Pavement Group's "MilkMilkLemonade" is all about bodies; whether our bodies define who we are, the secrets our bodies keep, the terrible way our bodies turn on us in illness. Fittingly, it's a very physical production, with a grandma who walks like a sick chicken and a chicken who walks like The Fonz, and two boys punching, kissing and jumping their way through early adolescence.
Emory's Nanna (John Zinn) wants him to fit neatly into his role as a boy, complete with processing chicken on their farm and playing catch with the neighbor. Instead, Emory fits wonderfully into his role as Emory (Matt Farabee), a sensitive, ribbon dancing, starry-eyed little gay boy. His self-assurance is impressive in light of his grandmother's verbal abuse, and the daily beatings he receives at school and home from the neighbor boy, Elliot (Jessica London-Shields). Playwright Joshua Conkel gives depth to both tormentors, as they each deal with the pain of being confined so strictly to their own gender roles and traitorous bodies. Even Linda the chicken (Cyd Blakewell) yearns to break free of her expected destiny and follow her own interests. She ultimately doesn't get that chance, but we do see how Emory's strength (and Elliot's valiant efforts at self-improvement) will carry him through his years on the chicken farm until he's free to make his richly detailed fantasy world a reality.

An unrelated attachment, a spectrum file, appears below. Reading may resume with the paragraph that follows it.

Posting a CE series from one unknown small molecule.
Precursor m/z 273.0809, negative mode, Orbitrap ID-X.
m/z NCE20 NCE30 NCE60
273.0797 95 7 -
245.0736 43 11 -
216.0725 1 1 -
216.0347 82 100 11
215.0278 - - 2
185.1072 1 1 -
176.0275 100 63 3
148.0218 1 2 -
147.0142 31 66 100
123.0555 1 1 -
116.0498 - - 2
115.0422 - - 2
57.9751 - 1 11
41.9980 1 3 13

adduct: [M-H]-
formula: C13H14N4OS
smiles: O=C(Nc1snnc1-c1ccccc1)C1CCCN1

But this gives the impression that this is A Serious Drama, when really it is a delightful romp. I mean, hello, the chicken does stand-up and the narrator sings Charlene, and I haven't even mentioned the live sound effects. Also, the gender switching in the roles of Nanna and Elliot is perfect for this show. The stellar cast and director Cassy Sanders bring Conkel's script to life in a touching, hilarious production.